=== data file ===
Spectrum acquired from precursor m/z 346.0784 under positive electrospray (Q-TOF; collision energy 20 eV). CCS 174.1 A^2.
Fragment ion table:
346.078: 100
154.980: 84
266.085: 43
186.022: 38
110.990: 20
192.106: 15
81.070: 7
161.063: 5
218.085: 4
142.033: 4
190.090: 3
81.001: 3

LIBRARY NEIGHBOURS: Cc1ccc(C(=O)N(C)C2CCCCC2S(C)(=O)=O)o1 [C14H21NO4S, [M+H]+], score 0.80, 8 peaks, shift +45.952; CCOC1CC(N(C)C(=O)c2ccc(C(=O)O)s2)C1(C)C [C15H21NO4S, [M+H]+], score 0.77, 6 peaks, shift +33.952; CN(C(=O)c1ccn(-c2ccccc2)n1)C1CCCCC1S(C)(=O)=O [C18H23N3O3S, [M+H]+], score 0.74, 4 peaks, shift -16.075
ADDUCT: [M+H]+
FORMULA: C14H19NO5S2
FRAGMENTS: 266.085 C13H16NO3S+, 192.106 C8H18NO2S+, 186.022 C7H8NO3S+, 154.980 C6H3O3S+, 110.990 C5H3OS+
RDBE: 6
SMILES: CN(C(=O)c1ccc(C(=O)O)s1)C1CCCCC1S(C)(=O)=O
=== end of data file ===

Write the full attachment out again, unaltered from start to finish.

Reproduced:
Spectrum acquired from precursor m/z 346.0784 under positive electrospray (Q-TOF; collision energy 20 eV). CCS 174.1 A^2.
Fragment ion table:
346.078: 100
154.980: 84
266.085: 43
186.022: 38
110.990: 20
192.106: 15
81.070: 7
161.063: 5
218.085: 4
142.033: 4
190.090: 3
81.001: 3

LIBRARY NEIGHBOURS: Cc1ccc(C(=O)N(C)C2CCCCC2S(C)(=O)=O)o1 [C14H21NO4S, [M+H]+], score 0.80, 8 peaks, shift +45.952; CCOC1CC(N(C)C(=O)c2ccc(C(=O)O)s2)C1(C)C [C15H21NO4S, [M+H]+], score 0.77, 6 peaks, shift +33.952; CN(C(=O)c1ccn(-c2ccccc2)n1)C1CCCCC1S(C)(=O)=O [C18H23N3O3S, [M+H]+], score 0.74, 4 peaks, shift -16.075
ADDUCT: [M+H]+
FORMULA: C14H19NO5S2
FRAGMENTS: 266.085 C13H16NO3S+, 192.106 C8H18NO2S+, 186.022 C7H8NO3S+, 154.980 C6H3O3S+, 110.990 C5H3OS+
RDBE: 6
SMILES: CN(C(=O)c1ccc(C(=O)O)s1)C1CCCCC1S(C)(=O)=O